‘Future generations will judge us’: Senator urges action on biodiversity crisis
Róisín Garvey becomes emotional during debate on how to tackle threat to ecosystems
Green Party Senator Róisín Garvey warned that ‘we are in the last second, the last minute to midnight as we face a complete destruction of all we have grown up to know, and our children won’t’. File photograph: Nick Bradshaw
A Green Party Senator became emotional as she highlighted the biodiversity crisis the world faces as a result of climate change.
Senator Róisín Garvey was winding up a Seanad debate on biodiversity in which her party, which is in Government, called for action as soon as possible on programme for government commitments on climate change.
The Green Party also endorsed the Dáil’s 2019 declaration of a climate and biodiversity emergency.
Ms Garvey became emotional and stumbled over her words when she said that “the collapse of natural habitats, loss of species and degradation of our fresh and marine water ecosystems is on a scale unparalleled in human history”.
The Clare Senator said that “future generations will judge us on how we respond to this existential crisis but we are up for the challenge”.
“We all want to be able to look our grandchildren in the face and say that we did everything today we could do.”
Ms Garvey warned that “we are in the last second, the last minute to midnight as we face a complete destruction of all we have grown up to know, and our children won’t”.
She said that was why they had to put an economic value on this as well as a social value and a “health and heart value”.
Criticising Sinn Féin she said she was disappointed the party did not recognise the need for an economic value “because they are always talking about workers’ rights and the farmers are the workers”.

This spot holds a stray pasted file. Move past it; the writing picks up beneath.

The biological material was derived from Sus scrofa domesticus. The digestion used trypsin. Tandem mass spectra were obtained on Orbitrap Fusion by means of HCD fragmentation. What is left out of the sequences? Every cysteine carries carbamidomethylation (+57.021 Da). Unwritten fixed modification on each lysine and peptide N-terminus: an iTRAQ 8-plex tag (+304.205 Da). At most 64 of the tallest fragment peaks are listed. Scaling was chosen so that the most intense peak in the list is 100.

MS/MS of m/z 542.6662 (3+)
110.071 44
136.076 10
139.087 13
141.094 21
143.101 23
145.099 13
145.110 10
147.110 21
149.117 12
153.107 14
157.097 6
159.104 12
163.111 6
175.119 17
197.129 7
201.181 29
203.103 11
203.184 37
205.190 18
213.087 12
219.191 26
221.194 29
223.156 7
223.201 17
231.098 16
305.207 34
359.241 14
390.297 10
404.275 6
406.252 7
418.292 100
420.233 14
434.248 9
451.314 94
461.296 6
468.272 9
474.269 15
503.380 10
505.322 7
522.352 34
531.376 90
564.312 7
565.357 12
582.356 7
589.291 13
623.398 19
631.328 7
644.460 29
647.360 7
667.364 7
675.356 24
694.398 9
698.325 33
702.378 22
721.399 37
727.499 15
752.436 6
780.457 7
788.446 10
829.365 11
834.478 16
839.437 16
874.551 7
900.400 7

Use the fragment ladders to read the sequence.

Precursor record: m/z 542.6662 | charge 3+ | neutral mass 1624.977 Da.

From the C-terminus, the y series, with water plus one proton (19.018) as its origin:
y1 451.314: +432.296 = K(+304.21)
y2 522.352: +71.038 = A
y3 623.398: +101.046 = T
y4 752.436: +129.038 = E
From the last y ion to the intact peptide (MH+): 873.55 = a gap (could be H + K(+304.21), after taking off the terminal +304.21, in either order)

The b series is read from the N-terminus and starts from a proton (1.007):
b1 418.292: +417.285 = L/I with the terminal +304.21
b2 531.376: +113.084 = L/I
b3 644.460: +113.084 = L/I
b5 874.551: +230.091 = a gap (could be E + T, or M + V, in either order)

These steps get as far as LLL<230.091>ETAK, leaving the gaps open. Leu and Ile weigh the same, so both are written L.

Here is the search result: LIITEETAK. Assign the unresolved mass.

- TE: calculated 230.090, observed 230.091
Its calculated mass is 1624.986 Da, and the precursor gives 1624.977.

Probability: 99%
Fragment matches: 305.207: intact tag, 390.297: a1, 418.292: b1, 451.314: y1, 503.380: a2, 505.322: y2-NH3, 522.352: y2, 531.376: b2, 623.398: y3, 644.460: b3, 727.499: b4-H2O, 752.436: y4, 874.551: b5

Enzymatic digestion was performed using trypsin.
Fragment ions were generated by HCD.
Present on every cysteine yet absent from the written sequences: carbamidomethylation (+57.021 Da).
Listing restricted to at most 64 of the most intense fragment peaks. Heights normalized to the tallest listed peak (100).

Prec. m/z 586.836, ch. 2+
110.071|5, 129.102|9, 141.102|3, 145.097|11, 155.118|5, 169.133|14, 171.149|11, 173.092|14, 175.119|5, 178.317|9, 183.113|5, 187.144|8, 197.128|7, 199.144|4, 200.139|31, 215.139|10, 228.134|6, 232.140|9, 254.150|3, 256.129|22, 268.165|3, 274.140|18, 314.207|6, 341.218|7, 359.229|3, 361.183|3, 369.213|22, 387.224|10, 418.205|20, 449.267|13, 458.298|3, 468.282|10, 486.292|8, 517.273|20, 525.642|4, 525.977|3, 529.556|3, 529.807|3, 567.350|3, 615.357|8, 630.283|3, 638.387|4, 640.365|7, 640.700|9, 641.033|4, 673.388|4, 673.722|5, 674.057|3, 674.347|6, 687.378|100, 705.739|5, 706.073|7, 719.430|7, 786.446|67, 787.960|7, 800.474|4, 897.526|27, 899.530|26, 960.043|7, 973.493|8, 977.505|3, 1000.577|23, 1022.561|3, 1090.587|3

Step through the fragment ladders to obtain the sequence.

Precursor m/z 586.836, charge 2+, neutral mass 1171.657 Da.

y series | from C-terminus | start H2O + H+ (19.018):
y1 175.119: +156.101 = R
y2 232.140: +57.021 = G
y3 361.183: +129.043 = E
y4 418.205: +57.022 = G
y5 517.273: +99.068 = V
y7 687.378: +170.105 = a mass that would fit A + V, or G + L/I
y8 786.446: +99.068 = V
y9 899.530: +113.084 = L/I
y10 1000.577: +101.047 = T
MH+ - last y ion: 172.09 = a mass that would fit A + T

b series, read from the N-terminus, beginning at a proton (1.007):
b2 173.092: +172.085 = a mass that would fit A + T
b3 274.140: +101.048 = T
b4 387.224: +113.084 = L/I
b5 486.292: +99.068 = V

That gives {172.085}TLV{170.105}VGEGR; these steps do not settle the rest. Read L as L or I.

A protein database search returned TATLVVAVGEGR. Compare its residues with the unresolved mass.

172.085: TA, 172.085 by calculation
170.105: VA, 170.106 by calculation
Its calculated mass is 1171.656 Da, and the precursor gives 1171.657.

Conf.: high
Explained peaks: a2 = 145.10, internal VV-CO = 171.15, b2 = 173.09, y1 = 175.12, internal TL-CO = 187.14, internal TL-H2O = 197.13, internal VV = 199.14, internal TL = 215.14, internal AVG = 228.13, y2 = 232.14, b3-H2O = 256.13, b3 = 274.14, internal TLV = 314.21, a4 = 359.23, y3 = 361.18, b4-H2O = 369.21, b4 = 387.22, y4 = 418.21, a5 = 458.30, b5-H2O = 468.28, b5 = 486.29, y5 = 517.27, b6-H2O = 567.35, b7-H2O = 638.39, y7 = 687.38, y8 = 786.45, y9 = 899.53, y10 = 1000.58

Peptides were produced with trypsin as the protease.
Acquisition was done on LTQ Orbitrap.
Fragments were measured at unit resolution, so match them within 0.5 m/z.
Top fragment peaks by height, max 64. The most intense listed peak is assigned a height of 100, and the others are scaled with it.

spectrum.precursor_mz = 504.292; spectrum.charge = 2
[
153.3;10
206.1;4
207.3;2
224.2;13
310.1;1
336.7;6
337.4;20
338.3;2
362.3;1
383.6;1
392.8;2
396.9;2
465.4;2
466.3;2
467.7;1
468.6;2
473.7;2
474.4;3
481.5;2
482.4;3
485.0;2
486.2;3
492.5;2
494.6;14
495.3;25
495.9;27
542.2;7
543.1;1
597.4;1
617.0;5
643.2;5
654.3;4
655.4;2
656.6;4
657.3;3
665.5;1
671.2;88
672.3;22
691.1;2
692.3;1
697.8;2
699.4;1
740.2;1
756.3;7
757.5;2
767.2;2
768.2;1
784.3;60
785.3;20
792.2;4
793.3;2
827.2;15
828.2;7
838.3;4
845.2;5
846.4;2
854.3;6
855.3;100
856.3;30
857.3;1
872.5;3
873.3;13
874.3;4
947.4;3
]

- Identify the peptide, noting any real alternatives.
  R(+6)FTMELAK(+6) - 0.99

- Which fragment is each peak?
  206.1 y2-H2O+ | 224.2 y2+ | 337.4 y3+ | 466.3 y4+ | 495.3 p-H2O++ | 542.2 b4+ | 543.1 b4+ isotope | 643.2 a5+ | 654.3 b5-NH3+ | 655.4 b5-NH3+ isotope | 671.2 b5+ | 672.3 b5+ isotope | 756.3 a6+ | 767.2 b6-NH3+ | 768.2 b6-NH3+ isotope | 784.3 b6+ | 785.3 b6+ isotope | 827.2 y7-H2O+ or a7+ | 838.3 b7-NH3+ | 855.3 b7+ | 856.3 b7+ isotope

The farmers are the most important people they had to engage with “to protect our land and our planet for future generations”.
Sinn Féin Senator Lynn Boylan had earlier said she “winced” when she heard talk of “ecosystem services”. The global north had exploited nature for centuries and nature should be protected regardless of benefit humans might happen to accrue from it.
The former MEP said the “concept of offsets and ecosystem services are taken from the book of technocratic green-minded decision-makers who believe that something won’t be respected for its intrinsic value but for its monetary value or for what we as humans can get out of it”.
She warned that “commodifying nature is morally wrong” and if a price was put on something “there is always someone with pockets deep enough to buy it”. Ms Boylan also expressed concern about a new “neo-imperialism” in relation to nature and its economic value.
She cited as an example the establishment of a forestry system set up to store carbon but which “incentivised the planting of non-native trees” which she said described the current system in Ireland.
Speaking in the debate Minister of State for Agriculture Pippa Hackett said she recognised the significant role of agriculture in bringing nature back into people’s lives.
‘’I see my role as supporting farmers who care about land. I know that is the vast majority of them.
“But farmers who know about nature and care about nature need a range of supports so that they can move to the more sustainable, less intensive practices which will support biodiversity. I intend to deliver those supports.’’
Ms Hackett, who has responsibility for biodiversity, stressed that it was a priority and the measures in the programme for government include the “implementation of EU Green Deal environmental measures, publication of a national pollinator plan, an increase in biodiversity awareness initiatives across all levels of education, the development of policies to increase urban biodiversity, and further work to build on the foundations laid at the first National Biodiversity Conference in 2019”.